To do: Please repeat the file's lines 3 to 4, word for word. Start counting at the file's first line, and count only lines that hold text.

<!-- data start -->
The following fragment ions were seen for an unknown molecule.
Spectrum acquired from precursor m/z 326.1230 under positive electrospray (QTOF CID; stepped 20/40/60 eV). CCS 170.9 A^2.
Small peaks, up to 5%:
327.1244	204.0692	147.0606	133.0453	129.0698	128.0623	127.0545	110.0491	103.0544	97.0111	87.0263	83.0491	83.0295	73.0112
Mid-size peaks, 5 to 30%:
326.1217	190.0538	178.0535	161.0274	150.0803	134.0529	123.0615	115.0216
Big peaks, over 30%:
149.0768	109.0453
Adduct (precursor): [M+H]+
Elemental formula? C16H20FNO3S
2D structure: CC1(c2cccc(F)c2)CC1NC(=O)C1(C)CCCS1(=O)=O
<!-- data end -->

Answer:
Small peaks, up to 5%:
327.1244	204.0692	147.0606	133.0453	129.0698	128.0623	127.0545	110.0491	103.0544	97.0111	87.0263	83.0491	83.0295	73.0112